· Each term that has been used in a social tag, and the number of times that term has been used.
· Each user who has added a social tag, and the number of times that user has tagged URLs.
The sample demonstrates how to use the new Social Data object model in SharePoint Server 2010. It also takes advantage of the SharePoint Visual Web Part template, one of the new SharePoint templates that you can use in Visual Studio 2010.
By now you’ve probably been hearing some of the big news coming out of the SharePoint Developer Conference being held this week in Las Vegas. Doubtlessly, there’ll be tons more great information coming out of the Conference over the next four days concerning what’s new and notable in SharePoint Foundation 2010 and SharePoint Server 2010. But if you weren’t lucky enough to make it to Vegas this year, or are there but can’t wait for the session on your favorite area of SharePoint development, then have we got something you’ll want to take a close look at:
Introducing the SharePoint 2010 (Beta) Developer Center
That’s right, this morning we launched the SharePoint 2010 (Beta) Developer Center on MSDN. We’re using this new, combined Developer Center to give you your first detailed, public technical information and instruction around both SharePoint Foundation and SharePoint Server 2010. This new sub-site of the revamped SharePoint Developer Center highlights some early videos, documentation, and hands-on lab walkthroughs to introduce you to the exciting developer features on both SharePoint Foundation 2010 and SharePoint Server 2010.
But that‘s not all: we’ve also published a Beta release of the combined SharePoint 2010 SDK!
You’ll definitely want to spend some time on the site, getting ramped up for when the SharePoint 2010 Betas are released in November.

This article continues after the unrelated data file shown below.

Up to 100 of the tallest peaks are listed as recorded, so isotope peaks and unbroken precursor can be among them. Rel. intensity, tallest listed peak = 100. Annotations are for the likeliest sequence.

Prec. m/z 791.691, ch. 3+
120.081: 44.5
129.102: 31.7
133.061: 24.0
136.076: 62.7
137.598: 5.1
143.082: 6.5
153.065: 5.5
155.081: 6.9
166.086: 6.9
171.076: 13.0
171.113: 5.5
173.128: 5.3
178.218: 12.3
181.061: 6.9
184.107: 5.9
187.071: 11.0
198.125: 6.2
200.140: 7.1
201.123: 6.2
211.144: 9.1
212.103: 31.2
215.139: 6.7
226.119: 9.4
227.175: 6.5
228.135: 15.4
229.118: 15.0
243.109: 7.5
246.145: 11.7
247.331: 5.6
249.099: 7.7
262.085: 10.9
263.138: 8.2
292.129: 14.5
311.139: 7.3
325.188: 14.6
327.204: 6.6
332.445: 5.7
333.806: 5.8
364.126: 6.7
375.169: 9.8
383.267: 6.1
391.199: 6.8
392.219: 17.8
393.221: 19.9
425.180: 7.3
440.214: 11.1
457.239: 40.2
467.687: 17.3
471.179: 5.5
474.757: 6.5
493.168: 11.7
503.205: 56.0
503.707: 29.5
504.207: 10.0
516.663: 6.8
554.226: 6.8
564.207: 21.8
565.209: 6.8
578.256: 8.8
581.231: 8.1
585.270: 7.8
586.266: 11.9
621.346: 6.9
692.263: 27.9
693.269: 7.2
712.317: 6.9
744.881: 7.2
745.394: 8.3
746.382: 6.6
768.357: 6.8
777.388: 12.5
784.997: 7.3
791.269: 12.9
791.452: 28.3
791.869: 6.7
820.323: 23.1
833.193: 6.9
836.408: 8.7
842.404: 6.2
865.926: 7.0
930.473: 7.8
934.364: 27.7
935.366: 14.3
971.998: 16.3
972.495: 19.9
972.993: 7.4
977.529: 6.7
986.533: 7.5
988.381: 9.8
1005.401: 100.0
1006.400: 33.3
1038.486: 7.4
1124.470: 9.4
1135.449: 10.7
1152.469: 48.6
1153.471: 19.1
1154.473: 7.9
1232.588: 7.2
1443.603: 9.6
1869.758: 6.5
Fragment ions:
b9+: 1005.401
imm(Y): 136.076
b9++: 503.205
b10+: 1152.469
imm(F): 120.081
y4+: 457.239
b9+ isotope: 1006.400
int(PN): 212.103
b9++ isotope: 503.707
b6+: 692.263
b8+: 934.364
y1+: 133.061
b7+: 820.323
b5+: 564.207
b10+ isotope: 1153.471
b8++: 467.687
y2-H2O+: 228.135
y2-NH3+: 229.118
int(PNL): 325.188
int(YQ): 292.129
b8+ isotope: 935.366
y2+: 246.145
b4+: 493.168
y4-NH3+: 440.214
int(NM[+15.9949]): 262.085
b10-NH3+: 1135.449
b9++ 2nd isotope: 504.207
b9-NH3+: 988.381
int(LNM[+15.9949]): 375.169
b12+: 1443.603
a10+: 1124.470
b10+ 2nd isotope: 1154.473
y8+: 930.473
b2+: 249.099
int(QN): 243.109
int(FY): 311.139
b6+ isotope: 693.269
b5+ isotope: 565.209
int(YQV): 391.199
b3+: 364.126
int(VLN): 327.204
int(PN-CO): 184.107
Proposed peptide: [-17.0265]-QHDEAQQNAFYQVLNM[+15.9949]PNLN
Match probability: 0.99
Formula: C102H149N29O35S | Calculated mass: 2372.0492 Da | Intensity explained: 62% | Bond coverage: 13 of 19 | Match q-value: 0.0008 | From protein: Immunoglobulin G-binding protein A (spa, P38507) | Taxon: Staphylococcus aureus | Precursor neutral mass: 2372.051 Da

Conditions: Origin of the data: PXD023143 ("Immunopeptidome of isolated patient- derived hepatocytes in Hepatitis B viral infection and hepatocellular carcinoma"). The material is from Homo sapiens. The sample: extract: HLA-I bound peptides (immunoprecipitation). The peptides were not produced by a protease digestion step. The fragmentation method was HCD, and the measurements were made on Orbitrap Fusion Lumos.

Learn SharePoint from the Ground Up
Of particular interest to developers new to SharePoint will be the Get Started Developing on SharePoint 2010. We’ve put together a series of 10 modules to help you get your feet wet on some of the main areas of SharePoint development, including:
· Building Web Parts
· What Developers Need to Know About SharePoint 2010
· Building Blocks for Web Part Development
· Accessing Data and Objects with Server-Side APIs
· Accessing Data and Objects with Client-Side APIs
· Accessing External Data with Business Connectivity Services
· Developing Business Processes with Workflows
· Creating Silverlight User Interfaces
· Sandboxed Solutions for Web Parts
· Creating Dialog Boxes and Ribbon Controls
Each module includes multiple video lessons, as well as code samples and hands-on lab walkthroughs, to give you a firm grounding in the topics covered.
Even experienced SharePoint developers will want to take a look at the modules that cover brand new development areas, like the client-side APIs, Silverlight user interfaces, sandboxed solutions, and the new ribbon user interface.